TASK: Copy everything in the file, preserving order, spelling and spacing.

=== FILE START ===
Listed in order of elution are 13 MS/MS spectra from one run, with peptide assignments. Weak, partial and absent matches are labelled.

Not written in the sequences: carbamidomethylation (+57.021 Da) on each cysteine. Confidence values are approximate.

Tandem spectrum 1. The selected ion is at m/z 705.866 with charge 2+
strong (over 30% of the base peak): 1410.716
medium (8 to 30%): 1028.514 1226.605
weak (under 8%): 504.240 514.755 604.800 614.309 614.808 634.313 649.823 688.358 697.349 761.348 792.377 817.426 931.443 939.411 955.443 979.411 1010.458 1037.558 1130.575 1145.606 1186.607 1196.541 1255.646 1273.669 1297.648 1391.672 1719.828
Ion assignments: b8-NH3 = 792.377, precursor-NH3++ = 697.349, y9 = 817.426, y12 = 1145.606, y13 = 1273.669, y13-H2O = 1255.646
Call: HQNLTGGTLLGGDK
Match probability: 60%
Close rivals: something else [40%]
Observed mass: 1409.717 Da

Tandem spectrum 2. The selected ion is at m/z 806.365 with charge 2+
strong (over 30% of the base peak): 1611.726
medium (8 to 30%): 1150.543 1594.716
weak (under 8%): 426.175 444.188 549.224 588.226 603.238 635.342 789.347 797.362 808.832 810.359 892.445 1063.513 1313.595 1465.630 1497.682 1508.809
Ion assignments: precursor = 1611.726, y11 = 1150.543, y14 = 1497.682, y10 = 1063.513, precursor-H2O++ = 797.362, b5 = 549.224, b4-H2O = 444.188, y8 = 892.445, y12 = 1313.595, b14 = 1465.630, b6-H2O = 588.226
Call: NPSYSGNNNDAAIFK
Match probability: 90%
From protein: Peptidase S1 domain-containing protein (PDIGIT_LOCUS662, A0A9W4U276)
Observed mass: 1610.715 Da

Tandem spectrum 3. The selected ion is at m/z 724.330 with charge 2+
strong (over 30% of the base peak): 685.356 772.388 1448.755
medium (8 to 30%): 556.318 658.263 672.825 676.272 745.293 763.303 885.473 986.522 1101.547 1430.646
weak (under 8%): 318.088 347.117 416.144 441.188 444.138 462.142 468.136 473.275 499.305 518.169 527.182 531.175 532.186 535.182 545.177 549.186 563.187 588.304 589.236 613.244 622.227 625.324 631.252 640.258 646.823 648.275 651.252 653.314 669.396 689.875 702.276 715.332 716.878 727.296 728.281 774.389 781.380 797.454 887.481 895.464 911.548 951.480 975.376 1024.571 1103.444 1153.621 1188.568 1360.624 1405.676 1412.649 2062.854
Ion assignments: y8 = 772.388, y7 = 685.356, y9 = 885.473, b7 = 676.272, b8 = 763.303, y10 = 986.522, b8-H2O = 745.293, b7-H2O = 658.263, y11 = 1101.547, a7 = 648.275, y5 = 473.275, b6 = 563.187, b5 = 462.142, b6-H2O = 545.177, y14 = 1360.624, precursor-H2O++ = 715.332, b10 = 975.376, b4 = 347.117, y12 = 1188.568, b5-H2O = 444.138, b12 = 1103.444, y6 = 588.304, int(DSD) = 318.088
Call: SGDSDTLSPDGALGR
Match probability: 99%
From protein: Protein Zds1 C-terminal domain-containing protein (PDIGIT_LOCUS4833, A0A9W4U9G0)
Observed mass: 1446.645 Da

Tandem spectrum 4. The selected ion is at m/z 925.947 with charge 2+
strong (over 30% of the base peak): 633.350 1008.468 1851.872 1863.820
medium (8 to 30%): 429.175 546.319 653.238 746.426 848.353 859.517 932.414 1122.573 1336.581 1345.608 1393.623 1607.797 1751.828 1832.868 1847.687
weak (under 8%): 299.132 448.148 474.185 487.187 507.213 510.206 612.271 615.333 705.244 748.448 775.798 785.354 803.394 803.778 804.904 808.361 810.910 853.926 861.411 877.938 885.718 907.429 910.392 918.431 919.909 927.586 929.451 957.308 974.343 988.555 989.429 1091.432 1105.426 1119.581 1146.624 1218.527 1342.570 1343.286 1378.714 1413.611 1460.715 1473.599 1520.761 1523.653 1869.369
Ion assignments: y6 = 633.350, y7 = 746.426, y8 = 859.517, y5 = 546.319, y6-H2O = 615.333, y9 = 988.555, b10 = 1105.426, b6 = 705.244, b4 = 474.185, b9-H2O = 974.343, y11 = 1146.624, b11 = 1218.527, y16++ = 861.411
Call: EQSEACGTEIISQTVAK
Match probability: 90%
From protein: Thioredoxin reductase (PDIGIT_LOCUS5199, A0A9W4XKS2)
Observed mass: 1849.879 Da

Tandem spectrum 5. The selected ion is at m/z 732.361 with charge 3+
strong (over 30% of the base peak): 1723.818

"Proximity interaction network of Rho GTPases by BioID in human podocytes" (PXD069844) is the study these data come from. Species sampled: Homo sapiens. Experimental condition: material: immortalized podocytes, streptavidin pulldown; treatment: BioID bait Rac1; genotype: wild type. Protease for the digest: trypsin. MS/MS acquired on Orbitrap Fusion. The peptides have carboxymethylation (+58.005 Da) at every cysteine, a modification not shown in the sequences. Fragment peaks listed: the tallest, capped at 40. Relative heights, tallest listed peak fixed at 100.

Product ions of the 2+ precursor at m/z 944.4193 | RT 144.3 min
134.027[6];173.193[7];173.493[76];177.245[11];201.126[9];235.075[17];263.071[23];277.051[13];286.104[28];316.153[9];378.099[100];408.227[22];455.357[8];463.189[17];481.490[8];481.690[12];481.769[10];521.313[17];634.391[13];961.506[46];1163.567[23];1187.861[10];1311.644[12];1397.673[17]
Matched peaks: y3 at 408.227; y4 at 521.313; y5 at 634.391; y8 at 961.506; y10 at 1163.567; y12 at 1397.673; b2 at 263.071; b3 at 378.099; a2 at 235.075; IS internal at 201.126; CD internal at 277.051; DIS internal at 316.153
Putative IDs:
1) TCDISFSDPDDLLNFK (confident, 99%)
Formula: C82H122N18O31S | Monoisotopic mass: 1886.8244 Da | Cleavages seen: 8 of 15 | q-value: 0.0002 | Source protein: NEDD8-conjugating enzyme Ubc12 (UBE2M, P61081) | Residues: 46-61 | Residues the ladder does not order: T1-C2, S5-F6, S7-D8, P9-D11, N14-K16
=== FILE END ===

Listed in order of elution are 13 MS/MS spectra from one run, with peptide assignments. Weak, partial and absent matches are labelled.

Not written in the sequences: carbamidomethylation (+57.021 Da) on each cysteine. Confidence values are approximate.

Tandem spectrum 1. The selected ion is at m/z 705.866 with charge 2+
strong (over 30% of the base peak): 1410.716
medium (8 to 30%): 1028.514 1226.605
weak (under 8%): 504.240 514.755 604.800 614.309 614.808 634.313 649.823 688.358 697.349 761.348 792.377 817.426 931.443 939.411 955.443 979.411 1010.458 1037.558 1130.575 1145.606 1186.607 1196.541 1255.646 1273.669 1297.648 1391.672 1719.828
Ion assignments: b8-NH3 = 792.377, precursor-NH3++ = 697.349, y9 = 817.426, y12 = 1145.606, y13 = 1273.669, y13-H2O = 1255.646
Call: HQNLTGGTLLGGDK
Match probability: 60%
Close rivals: something else [40%]
Observed mass: 1409.717 Da

Tandem spectrum 2. The selected ion is at m/z 806.365 with charge 2+
strong (over 30% of the base peak): 1611.726
medium (8 to 30%): 1150.543 1594.716
weak (under 8%): 426.175 444.188 549.224 588.226 603.238 635.342 789.347 797.362 808.832 810.359 892.445 1063.513 1313.595 1465.630 1497.682 1508.809
Ion assignments: precursor = 1611.726, y11 = 1150.543, y14 = 1497.682, y10 = 1063.513, precursor-H2O++ = 797.362, b5 = 549.224, b4-H2O = 444.188, y8 = 892.445, y12 = 1313.595, b14 = 1465.630, b6-H2O = 588.226
Call: NPSYSGNNNDAAIFK
Match probability: 90%
From protein: Peptidase S1 domain-containing protein (PDIGIT_LOCUS662, A0A9W4U276)
Observed mass: 1610.715 Da

Tandem spectrum 3. The selected ion is at m/z 724.330 with charge 2+
strong (over 30% of the base peak): 685.356 772.388 1448.755
medium (8 to 30%): 556.318 658.263 672.825 676.272 745.293 763.303 885.473 986.522 1101.547 1430.646
weak (under 8%): 318.088 347.117 416.144 441.188 444.138 462.142 468.136 473.275 499.305 518.169 527.182 531.175 532.186 535.182 545.177 549.186 563.187 588.304 589.236 613.244 622.227 625.324 631.252 640.258 646.823 648.275 651.252 653.314 669.396 689.875 702.276 715.332 716.878 727.296 728.281 774.389 781.380 797.454 887.481 895.464 911.548 951.480 975.376 1024.571 1103.444 1153.621 1188.568 1360.624 1405.676 1412.649 2062.854
Ion assignments: y8 = 772.388, y7 = 685.356, y9 = 885.473, b7 = 676.272, b8 = 763.303, y10 = 986.522, b8-H2O = 745.293, b7-H2O = 658.263, y11 = 1101.547, a7 = 648.275, y5 = 473.275, b6 = 563.187, b5 = 462.142, b6-H2O = 545.177, y14 = 1360.624, precursor-H2O++ = 715.332, b10 = 975.376, b4 = 347.117, y12 = 1188.568, b5-H2O = 444.138, b12 = 1103.444, y6 = 588.304, int(DSD) = 318.088
Call: SGDSDTLSPDGALGR
Match probability: 99%
From protein: Protein Zds1 C-terminal domain-containing protein (PDIGIT_LOCUS4833, A0A9W4U9G0)
Observed mass: 1446.645 Da

Tandem spectrum 4. The selected ion is at m/z 925.947 with charge 2+
strong (over 30% of the base peak): 633.350 1008.468 1851.872 1863.820
medium (8 to 30%): 429.175 546.319 653.238 746.426 848.353 859.517 932.414 1122.573 1336.581 1345.608 1393.623 1607.797 1751.828 1832.868 1847.687
weak (under 8%): 299.132 448.148 474.185 487.187 507.213 510.206 612.271 615.333 705.244 748.448 775.798 785.354 803.394 803.778 804.904 808.361 810.910 853.926 861.411 877.938 885.718 907.429 910.392 918.431 919.909 927.586 929.451 957.308 974.343 988.555 989.429 1091.432 1105.426 1119.581 1146.624 1218.527 1342.570 1343.286 1378.714 1413.611 1460.715 1473.599 1520.761 1523.653 1869.369
Ion assignments: y6 = 633.350, y7 = 746.426, y8 = 859.517, y5 = 546.319, y6-H2O = 615.333, y9 = 988.555, b10 = 1105.426, b6 = 705.244, b4 = 474.185, b9-H2O = 974.343, y11 = 1146.624, b11 = 1218.527, y16++ = 861.411
Call: EQSEACGTEIISQTVAK
Match probability: 90%
From protein: Thioredoxin reductase (PDIGIT_LOCUS5199, A0A9W4XKS2)
Observed mass: 1849.879 Da

Tandem spectrum 5. The selected ion is at m/z 732.361 with charge 3+
strong (over 30% of the base peak): 1723.818

"Proximity interaction network of Rho GTPases by BioID in human podocytes" (PXD069844) is the study these data come from. Species sampled: Homo sapiens. Experimental condition: material: immortalized podocytes, streptavidin pulldown; treatment: BioID bait Rac1; genotype: wild type. Protease for the digest: trypsin. MS/MS acquired on Orbitrap Fusion. The peptides have carboxymethylation (+58.005 Da) at every cysteine, a modification not shown in the sequences. Fragment peaks listed: the tallest, capped at 40. Relative heights, tallest listed peak fixed at 100.

Product ions of the 2+ precursor at m/z 944.4193 | RT 144.3 min
134.027[6];173.193[7];173.493[76];177.245[11];201.126[9];235.075[17];263.071[23];277.051[13];286.104[28];316.153[9];378.099[100];408.227[22];455.357[8];463.189[17];481.490[8];481.690[12];481.769[10];521.313[17];634.391[13];961.506[46];1163.567[23];1187.861[10];1311.644[12];1397.673[17]
Matched peaks: y3 at 408.227; y4 at 521.313; y5 at 634.391; y8 at 961.506; y10 at 1163.567; y12 at 1397.673; b2 at 263.071; b3 at 378.099; a2 at 235.075; IS internal at 201.126; CD internal at 277.051; DIS internal at 316.153
Putative IDs:
1) TCDISFSDPDDLLNFK (confident, 99%)
Formula: C82H122N18O31S | Monoisotopic mass: 1886.8244 Da | Cleavages seen: 8 of 15 | q-value: 0.0002 | Source protein: NEDD8-conjugating enzyme Ubc12 (UBE2M, P61081) | Residues: 46-61 | Residues the ladder does not order: T1-C2, S5-F6, S7-D8, P9-D11, N14-K16